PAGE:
Surgeon Acquitted of Drugging, Sexually Assaulting Physician Wife
She counters with malpractice lawsuit in nasty domestic dispute headed for divorce.
Published: November 30, 2012
Pediatrician Alonna Norberg, MD, filed a malpractice lawsuit against her husband days after the Fargo, N.D., orthopedic surgeon was acquitted of using propofol to drug and sexually assault her in the couple's home.
As reported here, Jon Norberg, MD, used to repeatedly administer propofol to his wife, who he says requested the injections and knew about the drug's risks and benefits, to alleviate insomnia and pain resulting from an autoimmune disease. In September 2010, she claimed to have learned of propofol's dangers and asked him to stop administering the drug.
On the night of June 16, 2011, however, she partially recalled being pinned down and forced to perform oral sex. Her husband testified the sex was consensual. She awoke the next morning to find a bottle of propofol and needles next to the bed, court records show. A search of the Norberg home on July 5 turned up syringes, alcohol swabs and 24 bottles of propofol, according to police records.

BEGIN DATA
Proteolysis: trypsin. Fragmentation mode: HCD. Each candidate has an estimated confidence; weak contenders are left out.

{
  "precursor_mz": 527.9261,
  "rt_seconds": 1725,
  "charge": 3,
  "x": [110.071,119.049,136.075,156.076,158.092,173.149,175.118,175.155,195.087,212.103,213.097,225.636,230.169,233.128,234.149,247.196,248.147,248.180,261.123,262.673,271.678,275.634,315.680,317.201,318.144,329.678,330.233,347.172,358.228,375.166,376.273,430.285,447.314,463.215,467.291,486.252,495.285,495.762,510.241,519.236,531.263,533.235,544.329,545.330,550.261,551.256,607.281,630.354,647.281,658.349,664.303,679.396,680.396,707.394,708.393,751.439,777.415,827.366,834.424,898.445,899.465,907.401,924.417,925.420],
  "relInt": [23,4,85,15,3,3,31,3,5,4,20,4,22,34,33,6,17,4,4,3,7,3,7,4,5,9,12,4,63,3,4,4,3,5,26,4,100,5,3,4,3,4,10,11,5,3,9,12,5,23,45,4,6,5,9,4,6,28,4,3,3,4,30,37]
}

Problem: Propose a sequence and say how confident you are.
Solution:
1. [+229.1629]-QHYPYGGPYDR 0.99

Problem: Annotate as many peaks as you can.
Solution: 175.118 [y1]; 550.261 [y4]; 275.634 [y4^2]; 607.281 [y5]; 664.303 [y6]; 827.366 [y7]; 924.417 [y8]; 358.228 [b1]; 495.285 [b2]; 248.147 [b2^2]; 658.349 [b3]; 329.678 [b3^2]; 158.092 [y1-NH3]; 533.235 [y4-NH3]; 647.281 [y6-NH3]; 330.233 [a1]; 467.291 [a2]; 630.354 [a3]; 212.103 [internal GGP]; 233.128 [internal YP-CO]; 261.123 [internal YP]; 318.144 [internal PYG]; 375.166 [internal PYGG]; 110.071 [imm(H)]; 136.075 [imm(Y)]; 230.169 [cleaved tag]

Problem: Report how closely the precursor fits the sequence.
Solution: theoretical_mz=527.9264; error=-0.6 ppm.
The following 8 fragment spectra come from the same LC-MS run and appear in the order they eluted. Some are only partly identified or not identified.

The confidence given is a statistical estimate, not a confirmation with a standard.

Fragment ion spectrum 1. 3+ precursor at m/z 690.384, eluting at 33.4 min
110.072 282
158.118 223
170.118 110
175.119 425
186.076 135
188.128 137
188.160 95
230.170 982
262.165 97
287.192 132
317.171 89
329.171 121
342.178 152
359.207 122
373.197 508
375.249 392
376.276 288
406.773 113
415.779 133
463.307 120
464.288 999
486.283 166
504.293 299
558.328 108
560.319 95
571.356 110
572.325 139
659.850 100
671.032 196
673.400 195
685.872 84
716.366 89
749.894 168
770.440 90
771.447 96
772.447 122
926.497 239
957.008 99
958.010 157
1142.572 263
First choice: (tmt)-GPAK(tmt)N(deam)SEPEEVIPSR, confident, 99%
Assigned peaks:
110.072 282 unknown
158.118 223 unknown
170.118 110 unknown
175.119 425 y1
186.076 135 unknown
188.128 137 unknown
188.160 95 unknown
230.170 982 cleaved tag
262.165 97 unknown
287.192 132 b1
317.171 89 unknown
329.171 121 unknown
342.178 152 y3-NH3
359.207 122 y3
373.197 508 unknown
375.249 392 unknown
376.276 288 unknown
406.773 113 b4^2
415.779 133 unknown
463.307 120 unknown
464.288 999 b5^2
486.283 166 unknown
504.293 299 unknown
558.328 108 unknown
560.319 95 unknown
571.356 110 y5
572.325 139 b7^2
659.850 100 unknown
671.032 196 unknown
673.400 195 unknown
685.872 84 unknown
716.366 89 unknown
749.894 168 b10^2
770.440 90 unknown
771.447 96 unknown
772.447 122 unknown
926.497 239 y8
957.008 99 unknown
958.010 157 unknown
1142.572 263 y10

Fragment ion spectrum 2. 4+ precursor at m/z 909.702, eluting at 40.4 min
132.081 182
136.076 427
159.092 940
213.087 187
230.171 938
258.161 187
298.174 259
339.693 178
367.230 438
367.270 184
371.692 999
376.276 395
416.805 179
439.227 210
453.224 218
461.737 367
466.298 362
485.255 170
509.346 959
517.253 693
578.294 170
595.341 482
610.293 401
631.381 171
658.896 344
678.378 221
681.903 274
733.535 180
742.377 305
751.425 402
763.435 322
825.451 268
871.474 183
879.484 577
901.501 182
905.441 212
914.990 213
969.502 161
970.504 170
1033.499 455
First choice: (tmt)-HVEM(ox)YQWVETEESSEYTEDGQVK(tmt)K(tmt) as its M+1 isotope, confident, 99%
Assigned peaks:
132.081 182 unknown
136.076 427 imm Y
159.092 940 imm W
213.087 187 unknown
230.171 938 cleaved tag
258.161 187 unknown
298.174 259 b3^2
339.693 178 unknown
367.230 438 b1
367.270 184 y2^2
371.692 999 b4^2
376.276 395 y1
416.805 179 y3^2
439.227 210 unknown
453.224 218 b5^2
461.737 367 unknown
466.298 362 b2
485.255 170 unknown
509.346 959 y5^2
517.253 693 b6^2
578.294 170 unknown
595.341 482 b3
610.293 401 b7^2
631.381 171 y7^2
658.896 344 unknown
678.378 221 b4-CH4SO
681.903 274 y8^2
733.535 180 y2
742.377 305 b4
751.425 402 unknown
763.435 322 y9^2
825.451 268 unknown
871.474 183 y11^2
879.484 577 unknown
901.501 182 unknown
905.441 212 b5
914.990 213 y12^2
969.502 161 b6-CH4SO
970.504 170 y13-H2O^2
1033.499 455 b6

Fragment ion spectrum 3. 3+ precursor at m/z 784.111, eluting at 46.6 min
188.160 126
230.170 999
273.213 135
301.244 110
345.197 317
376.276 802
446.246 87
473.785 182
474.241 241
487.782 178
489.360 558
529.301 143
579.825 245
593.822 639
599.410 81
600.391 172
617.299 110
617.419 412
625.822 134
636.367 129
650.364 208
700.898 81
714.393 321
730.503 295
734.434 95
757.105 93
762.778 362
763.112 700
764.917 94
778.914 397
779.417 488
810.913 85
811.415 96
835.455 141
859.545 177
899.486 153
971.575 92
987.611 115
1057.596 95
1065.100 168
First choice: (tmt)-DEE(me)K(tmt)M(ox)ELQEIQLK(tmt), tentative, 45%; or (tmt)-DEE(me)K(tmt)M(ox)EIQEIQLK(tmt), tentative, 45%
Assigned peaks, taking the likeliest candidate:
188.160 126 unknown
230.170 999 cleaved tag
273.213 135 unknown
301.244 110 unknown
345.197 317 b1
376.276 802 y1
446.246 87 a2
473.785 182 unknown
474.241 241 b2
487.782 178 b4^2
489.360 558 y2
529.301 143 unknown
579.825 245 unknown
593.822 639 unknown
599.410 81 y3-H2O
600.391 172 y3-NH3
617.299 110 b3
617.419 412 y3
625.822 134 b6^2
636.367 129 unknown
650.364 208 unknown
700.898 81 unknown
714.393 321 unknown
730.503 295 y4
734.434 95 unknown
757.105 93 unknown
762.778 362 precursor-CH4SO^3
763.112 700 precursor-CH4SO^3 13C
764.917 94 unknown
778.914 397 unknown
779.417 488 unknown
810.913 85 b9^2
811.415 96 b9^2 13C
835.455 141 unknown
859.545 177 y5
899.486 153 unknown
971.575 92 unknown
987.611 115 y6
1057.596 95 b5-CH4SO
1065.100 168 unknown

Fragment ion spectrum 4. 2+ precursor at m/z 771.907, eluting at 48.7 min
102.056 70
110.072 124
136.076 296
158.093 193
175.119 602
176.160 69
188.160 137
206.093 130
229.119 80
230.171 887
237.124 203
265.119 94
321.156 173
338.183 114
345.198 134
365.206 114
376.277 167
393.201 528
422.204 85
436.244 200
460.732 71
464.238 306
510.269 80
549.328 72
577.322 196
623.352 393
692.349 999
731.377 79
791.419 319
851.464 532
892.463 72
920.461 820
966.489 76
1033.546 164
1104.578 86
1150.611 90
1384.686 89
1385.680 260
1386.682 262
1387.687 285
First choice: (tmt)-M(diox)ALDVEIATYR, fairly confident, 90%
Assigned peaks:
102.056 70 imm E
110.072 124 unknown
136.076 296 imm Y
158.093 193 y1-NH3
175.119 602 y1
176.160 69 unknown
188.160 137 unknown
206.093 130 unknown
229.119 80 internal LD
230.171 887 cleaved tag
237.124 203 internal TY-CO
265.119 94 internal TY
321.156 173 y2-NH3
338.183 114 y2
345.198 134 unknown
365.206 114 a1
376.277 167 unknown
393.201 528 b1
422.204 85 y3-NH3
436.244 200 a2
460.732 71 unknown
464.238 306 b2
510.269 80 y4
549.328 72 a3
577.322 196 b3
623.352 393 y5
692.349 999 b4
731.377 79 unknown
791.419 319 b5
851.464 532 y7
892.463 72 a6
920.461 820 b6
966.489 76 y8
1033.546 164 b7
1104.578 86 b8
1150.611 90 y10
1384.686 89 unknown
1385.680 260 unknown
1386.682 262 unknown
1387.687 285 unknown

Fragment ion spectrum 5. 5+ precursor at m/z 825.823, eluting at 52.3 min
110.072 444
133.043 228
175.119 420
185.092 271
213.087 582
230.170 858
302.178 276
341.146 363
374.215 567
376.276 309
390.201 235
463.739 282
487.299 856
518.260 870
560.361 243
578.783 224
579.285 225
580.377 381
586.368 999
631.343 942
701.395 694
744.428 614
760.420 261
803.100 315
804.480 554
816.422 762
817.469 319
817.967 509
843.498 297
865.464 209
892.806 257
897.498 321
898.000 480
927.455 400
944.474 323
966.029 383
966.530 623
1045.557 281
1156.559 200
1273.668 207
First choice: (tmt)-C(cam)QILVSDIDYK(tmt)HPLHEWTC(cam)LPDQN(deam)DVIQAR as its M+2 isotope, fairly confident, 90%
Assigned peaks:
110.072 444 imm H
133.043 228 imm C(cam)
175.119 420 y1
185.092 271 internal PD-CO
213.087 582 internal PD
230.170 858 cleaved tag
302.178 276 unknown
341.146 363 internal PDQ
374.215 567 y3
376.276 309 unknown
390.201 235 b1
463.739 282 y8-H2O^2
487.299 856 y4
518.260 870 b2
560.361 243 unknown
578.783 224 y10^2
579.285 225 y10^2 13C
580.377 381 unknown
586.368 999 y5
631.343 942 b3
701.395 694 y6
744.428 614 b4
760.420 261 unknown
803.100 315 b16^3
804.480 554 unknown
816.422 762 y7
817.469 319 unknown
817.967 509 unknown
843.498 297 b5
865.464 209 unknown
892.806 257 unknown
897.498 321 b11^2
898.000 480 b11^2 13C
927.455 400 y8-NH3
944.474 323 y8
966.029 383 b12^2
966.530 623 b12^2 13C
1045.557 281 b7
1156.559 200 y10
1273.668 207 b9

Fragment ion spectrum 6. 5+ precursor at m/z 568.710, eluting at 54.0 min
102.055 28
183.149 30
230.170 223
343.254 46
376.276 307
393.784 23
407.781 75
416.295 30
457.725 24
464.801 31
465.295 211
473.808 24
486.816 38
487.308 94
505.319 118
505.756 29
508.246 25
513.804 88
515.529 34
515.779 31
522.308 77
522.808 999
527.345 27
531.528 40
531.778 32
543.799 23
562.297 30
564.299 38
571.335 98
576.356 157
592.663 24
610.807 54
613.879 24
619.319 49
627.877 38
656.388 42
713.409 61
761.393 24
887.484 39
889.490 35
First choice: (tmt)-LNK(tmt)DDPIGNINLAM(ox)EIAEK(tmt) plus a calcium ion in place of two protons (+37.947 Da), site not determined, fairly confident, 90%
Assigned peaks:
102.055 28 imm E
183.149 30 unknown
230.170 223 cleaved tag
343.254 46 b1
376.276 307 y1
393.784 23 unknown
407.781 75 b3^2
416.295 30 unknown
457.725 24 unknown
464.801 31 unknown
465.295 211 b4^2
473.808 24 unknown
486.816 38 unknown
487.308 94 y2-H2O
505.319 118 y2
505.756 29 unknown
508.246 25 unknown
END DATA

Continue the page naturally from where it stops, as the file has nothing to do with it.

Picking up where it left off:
John Goff, an attorney for Dr. Jon Norberg, previously claimed the sexual assault charges were made in the context of a very contentious divorce and custody fight and that his client would be exonerated when the facts played out in court. The couple's divorce trial is reportedly scheduled to begin early next year.
Dr. Alonna Norberg's malpractice lawsuit seeks $50,000 in economic and emotional damages, and alleges propofol isn't for home use, was used without proper monitoring and without her consent, and was mixed dangerously with other medications, according to a published report. Her attorneys did not respond to requests for comment.
It also names the Plastic Surgery Institute, where Dr. Jon Norberg worked and obtained the propofol, accusing staff members of unsupervised or unmonitored release of a controlled substance. The organization's practice manager declined to comment on the accusations, citing pending litigation, but did emphasize that the surgeon was recently cleared of all charges brought against him.
"The malpractice suit is based upon the same allegations that gave rise to the criminal charges," says Robert Hoy, Dr. Jon Norberg's attorney. "The jury that heard the evidence in the criminal case completely exonerated my client. It appeared to me they got past the media hysteria surrounding propofol and recognized it for the versatile medication it is, which includes its use as a treatment of last resort for chronic pain."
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